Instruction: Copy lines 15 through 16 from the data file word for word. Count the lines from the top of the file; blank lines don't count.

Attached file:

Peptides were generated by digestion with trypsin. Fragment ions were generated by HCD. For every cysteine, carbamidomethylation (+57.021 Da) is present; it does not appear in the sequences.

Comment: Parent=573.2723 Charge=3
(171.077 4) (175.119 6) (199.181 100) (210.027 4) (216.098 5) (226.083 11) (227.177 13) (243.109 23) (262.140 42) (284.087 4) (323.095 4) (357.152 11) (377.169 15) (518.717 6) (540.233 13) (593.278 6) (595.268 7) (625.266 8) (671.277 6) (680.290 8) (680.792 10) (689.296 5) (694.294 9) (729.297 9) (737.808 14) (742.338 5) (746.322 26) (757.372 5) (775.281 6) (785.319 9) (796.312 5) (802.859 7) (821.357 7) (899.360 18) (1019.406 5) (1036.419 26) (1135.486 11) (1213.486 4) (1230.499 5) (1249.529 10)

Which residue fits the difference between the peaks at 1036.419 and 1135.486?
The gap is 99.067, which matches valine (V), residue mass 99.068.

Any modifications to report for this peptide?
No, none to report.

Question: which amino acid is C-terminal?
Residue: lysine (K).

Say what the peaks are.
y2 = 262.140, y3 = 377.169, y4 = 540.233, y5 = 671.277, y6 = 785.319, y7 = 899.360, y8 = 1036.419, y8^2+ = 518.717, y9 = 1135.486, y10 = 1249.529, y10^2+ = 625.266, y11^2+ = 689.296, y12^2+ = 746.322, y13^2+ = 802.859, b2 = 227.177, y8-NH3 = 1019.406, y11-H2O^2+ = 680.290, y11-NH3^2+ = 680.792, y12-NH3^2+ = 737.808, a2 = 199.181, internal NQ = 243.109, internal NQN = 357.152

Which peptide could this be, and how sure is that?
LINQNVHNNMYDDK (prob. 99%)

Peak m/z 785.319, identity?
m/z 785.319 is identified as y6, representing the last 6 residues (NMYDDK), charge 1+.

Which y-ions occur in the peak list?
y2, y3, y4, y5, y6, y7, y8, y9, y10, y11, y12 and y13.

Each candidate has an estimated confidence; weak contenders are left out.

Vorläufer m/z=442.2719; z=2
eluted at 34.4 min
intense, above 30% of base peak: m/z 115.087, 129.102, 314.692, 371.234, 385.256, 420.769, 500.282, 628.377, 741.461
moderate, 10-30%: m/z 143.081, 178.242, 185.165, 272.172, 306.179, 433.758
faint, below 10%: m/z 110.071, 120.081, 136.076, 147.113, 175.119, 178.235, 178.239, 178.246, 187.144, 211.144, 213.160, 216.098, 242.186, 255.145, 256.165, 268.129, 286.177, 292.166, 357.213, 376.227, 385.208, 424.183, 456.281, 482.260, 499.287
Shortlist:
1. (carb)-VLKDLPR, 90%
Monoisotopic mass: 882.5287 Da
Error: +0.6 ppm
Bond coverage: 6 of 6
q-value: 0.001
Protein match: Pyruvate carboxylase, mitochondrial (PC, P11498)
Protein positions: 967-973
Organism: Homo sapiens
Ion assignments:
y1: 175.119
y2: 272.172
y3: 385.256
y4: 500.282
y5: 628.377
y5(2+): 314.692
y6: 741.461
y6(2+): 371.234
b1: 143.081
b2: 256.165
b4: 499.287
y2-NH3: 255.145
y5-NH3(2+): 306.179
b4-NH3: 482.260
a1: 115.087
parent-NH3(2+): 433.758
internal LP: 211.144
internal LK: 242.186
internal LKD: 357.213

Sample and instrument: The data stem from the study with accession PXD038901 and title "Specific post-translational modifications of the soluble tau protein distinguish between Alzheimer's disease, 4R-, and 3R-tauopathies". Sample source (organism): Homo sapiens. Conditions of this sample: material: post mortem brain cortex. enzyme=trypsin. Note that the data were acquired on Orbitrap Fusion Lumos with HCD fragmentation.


m/z 785.319 is identified as y6, representing the last 6 residues (NMYDDK), charge 1+.

Which y-ions occur in the peak list?